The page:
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Five skills to develop international-mindedness

Proudly telling the world about our philosophy in our 50th anniversary year

“A school’s effectiveness requires the development of international-mindedness”

Oscar Leyva is Principal of UPAEP Huamantla in Mexico who offer the IB Career-related Programme (CP) and a member of the IB Educator Network (IBEN). His greatest satisfaction is being able to interact with students and teachers every day and share with them his firm belief that it is possible to change the world through education.

When information on all topics explored by humanity to date is contained in the cloud, and in the palms of our students, we must ask ourselves about the role of schools and teachers, their relevance and effectiveness. Anyone who believes that schools and teachers will survive in the next decade by simply repeating the formulas that proved useful 20 years ago will have to re-evaluate their position. It is not enough to organize multinational fairs replete with flags and traditional dishes, or to promote the learning of multiple languages, nor is it enough to appreciate different styles of music and dress. To some extent, all of that merely exists on the periphery of the true development of international-mindedness, which has much more to do with the ability to listen to learn, to talk and to recognise common humanity, including in what is different.

Here are five key aspects that I believe are indispensable for developing international-mindedness. If your teachers explore these aspects in class (or outside class), you are in the right school.

1. Know yourself

Exploring the world begins with exploring your starting point. According to a Chinese proverb, if you want to change the world, first you must look around your own home three times. If you want to consume the world in slices, start with what is closest to you: your own history, tradition and values. Learn to appreciate all the constituent parts of your identity, your language, family, customs etc. You can only objectively appreciate what is different when you have established your point of reference. You will not understand others until you understand who you are.

2. Develop empathy

Your capacity for imagination is almost unlimited, but this does not mean you can embrace all perspectives at the same time without help from others Learn to listen to others and see things from their perspective. Remember that discussions are for learning, and the more you develop the ability to put yourselves in others’ shoes, the greater your ability to understand the reasons behind the actions of others.

“Humans are not as good as we should be in our capacity to empathize with the feelings and thoughts of others. So maybe part of our formal education should be training in empathy. Imagine how different the world would be if, in fact, there were reading, writing, arithmetic, empathy”—Neil deGrasse Tyson

3. Be a champion of intellectual humility

Making mistakes is as natural to human beings as the fear of doing so. What a paradox. Nobody is immune to mistakes; we have to grapple with this idea. The best way of doing this is to always admit the possibility of being wrong. Once you welcome this possibility, those little stumbles will hurt less. However, this does not mean renouncing reason altogether; rather, it means renouncing the need to always be right, as if mistakes were not possible. Here’s a tip: be prepared to be wrong, just as you’re prepared to be right. Always research, consult, compare, reflect and put your assertions into practice. This is the best way to increase the chance of being right. But even then, when everything seems safe, always be ready to be wrong.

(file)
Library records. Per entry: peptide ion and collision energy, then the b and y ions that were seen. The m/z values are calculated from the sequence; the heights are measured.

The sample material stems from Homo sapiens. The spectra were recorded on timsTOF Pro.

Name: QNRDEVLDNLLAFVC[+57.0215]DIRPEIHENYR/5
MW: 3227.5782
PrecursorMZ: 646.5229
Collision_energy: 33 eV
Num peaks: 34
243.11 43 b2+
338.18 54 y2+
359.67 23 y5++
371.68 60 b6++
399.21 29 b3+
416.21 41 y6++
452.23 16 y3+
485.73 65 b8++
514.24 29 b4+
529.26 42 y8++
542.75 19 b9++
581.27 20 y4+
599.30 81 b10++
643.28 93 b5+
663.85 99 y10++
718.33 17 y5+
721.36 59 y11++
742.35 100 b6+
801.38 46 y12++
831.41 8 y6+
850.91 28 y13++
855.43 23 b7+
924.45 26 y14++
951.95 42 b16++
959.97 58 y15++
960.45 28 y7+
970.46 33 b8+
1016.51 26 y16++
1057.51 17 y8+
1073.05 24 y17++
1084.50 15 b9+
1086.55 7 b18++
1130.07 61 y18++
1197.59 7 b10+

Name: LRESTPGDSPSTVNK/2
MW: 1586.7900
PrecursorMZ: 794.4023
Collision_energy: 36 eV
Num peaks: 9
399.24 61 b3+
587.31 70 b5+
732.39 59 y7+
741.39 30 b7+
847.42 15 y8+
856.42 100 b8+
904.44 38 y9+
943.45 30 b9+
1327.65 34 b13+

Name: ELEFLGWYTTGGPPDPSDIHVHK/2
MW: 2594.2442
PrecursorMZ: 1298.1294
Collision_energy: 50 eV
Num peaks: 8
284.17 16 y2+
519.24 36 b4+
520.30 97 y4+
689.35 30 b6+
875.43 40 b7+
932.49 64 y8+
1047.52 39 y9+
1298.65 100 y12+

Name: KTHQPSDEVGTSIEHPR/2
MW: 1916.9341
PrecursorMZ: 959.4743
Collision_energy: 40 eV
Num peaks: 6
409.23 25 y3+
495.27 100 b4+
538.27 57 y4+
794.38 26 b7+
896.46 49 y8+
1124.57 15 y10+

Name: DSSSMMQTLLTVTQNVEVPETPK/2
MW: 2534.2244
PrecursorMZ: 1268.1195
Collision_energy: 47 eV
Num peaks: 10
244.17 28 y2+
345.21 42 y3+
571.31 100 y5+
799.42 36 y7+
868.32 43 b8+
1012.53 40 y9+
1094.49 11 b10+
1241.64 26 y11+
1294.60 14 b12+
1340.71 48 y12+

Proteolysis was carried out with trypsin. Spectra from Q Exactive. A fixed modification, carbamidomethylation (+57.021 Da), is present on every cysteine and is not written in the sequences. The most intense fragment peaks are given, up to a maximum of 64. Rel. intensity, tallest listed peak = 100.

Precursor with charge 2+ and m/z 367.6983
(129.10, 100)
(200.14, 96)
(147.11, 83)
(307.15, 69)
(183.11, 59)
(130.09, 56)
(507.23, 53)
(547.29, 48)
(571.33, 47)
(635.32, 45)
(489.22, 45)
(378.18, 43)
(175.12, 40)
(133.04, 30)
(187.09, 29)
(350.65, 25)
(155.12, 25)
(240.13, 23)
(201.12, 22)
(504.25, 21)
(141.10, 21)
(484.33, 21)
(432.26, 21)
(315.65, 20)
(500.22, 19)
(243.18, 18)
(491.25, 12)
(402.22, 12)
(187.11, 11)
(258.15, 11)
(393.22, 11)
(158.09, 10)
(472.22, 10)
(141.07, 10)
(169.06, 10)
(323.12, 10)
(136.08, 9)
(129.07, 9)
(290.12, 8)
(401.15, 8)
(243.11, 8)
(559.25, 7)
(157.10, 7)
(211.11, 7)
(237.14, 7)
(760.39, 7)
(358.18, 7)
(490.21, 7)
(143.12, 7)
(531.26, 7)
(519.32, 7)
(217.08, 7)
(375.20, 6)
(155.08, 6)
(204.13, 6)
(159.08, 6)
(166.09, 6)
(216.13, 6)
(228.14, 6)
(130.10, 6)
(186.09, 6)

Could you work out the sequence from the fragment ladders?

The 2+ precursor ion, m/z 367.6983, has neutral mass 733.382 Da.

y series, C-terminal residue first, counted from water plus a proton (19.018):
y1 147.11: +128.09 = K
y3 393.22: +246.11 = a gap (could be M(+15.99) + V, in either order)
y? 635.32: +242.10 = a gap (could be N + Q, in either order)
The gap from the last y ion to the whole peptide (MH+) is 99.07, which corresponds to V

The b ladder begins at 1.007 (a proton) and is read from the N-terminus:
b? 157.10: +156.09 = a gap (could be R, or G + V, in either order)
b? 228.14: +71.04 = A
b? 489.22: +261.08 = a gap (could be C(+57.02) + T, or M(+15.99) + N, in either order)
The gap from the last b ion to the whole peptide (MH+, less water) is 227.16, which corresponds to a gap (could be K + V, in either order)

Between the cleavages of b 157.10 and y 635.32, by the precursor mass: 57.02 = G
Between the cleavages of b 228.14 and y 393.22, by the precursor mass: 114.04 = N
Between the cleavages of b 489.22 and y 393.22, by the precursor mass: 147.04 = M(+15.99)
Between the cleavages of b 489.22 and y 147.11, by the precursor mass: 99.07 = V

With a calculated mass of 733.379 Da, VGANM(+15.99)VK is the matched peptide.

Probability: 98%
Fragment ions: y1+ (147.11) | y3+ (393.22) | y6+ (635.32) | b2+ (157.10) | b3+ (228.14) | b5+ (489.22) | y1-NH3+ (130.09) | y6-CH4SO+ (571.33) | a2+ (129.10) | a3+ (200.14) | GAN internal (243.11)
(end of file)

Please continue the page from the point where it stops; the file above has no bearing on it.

4. Learn languages

This is the first thing we think of when we talk about international-mindedness, but it is not the only ingredient. It is, however, an important ingredient. Those who learn several languages soon realise the inseparable link between thought and language. It is a fact that learning other languages gives us a more complete vision of reality, helps us think in different ways and provides solutions to the same problem from different perspectives. As if that were not enough, it comes in very handy when it’s time to go on holiday.

5. Do not fear conflict, and learn to negotiate

Conflict is a part of life. Accept it. Do not run away from it; it’s better to learn to face it head-on. But we must do this in ways that are respectful of each other as human beings: human relationships are not zero-sum games in which one of the parties loses everything and the other wins. In reality, all moderately intelligent negotiations start from the premise that nobody will get everything they want, nor lose everything they have. It’s not easy, but this is precisely what negotiating means.

School is not the only place where we can acquire these skills, but it is the perfect opportunity to learn in a controlled and safe environment. Nowadays, personal and professional success necessarily entail these skills, and only those who demonstrate an ability to master some or all of them will stand out as competent citizens who are up to the challenges of the 21st century.

A longer version of this article was first published by UPAEP in their magazine Experiencia.

As part of the IB Educator Network, Oscar has served as reviewer of applications, a translator, leader of visiting teams, teacher trainer and IB workshop leader.